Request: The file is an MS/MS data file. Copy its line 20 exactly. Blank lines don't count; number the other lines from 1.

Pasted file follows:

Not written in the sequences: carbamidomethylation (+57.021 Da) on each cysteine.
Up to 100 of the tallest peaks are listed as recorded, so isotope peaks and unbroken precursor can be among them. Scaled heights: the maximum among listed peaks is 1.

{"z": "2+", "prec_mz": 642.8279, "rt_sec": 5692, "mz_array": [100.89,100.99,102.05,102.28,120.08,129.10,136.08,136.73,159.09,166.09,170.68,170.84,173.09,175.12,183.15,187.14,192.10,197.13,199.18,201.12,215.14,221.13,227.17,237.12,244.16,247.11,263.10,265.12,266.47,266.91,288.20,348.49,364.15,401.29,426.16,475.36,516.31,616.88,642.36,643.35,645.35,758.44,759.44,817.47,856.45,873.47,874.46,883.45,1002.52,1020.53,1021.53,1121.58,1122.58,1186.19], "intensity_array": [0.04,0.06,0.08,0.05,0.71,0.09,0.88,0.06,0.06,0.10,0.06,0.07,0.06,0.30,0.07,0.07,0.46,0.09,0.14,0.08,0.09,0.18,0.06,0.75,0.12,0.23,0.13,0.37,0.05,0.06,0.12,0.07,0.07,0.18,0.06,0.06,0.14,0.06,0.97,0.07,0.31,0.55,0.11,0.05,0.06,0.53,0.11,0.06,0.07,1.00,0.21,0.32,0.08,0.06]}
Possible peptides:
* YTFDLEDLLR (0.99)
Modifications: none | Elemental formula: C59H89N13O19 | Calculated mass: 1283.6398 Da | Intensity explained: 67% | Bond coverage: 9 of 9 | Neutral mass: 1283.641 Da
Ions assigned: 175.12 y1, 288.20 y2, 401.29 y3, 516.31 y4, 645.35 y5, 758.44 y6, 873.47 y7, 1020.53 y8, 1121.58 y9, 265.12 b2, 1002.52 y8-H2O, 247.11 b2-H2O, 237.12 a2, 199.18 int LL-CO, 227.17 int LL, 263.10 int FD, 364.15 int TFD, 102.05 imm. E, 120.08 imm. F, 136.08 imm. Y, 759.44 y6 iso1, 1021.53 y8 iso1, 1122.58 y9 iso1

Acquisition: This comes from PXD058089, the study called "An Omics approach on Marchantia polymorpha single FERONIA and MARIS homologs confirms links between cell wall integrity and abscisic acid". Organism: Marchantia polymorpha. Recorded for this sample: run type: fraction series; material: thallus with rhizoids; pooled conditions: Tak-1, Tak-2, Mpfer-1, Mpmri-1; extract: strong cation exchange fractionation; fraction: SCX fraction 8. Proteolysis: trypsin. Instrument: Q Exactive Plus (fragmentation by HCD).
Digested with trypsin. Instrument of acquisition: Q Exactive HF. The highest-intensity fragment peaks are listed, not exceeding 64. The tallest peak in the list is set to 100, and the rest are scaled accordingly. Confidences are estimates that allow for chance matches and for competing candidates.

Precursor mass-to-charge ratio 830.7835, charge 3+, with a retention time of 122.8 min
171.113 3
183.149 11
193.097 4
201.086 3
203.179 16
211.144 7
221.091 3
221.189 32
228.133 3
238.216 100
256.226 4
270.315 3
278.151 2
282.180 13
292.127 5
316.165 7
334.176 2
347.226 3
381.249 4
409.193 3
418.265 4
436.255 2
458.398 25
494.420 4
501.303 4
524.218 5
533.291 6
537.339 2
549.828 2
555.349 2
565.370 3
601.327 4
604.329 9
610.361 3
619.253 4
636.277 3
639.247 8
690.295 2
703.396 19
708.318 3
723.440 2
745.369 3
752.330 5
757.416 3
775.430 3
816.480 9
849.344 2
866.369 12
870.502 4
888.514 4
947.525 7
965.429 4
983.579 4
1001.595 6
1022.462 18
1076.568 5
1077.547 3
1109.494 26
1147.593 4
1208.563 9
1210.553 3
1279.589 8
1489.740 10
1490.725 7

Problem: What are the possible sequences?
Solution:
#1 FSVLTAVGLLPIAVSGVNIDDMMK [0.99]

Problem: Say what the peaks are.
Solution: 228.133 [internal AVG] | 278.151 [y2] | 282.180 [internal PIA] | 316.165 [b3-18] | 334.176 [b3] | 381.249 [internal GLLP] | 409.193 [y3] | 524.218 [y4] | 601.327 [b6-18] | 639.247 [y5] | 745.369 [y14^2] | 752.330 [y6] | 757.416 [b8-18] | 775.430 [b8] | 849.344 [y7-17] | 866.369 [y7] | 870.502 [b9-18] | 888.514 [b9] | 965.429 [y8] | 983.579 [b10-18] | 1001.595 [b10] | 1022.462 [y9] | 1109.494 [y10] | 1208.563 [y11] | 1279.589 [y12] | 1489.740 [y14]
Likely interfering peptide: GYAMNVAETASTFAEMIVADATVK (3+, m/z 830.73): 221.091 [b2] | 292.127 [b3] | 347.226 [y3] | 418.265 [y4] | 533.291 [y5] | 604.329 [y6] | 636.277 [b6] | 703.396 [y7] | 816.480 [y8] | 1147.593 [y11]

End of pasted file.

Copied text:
238.216 100